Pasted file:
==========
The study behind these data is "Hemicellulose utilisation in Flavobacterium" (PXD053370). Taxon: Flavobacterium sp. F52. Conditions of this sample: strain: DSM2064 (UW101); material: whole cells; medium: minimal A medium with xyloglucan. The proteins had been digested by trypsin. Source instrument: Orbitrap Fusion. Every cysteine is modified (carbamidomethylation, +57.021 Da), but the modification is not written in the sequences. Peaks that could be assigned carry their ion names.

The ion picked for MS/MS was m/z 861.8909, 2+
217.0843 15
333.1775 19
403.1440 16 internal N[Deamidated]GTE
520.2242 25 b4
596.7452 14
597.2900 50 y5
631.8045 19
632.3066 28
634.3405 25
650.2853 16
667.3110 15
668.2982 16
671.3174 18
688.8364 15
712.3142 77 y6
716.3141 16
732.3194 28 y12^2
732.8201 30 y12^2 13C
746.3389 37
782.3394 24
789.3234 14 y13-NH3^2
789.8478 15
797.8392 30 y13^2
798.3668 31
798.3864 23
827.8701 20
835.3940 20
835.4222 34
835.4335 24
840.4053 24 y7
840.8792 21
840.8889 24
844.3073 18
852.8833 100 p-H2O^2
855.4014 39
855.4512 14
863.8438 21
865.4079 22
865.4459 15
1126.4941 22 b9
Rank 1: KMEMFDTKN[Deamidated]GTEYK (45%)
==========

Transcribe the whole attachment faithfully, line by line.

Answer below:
The study behind these data is "Hemicellulose utilisation in Flavobacterium" (PXD053370). Taxon: Flavobacterium sp. F52. Conditions of this sample: strain: DSM2064 (UW101); material: whole cells; medium: minimal A medium with xyloglucan. The proteins had been digested by trypsin. Source instrument: Orbitrap Fusion. Every cysteine is modified (carbamidomethylation, +57.021 Da), but the modification is not written in the sequences. Peaks that could be assigned carry their ion names.

The ion picked for MS/MS was m/z 861.8909, 2+
217.0843 15
333.1775 19
403.1440 16 internal N[Deamidated]GTE
520.2242 25 b4
596.7452 14
597.2900 50 y5
631.8045 19
632.3066 28
634.3405 25
650.2853 16
667.3110 15
668.2982 16
671.3174 18
688.8364 15
712.3142 77 y6
716.3141 16
732.3194 28 y12^2
732.8201 30 y12^2 13C
746.3389 37
782.3394 24
789.3234 14 y13-NH3^2
789.8478 15
797.8392 30 y13^2
798.3668 31
798.3864 23
827.8701 20
835.3940 20
835.4222 34
835.4335 24
840.4053 24 y7
840.8792 21
840.8889 24
844.3073 18
852.8833 100 p-H2O^2
855.4014 39
855.4512 14
863.8438 21
865.4079 22
865.4459 15
1126.4941 22 b9
Rank 1: KMEMFDTKN[Deamidated]GTEYK (45%)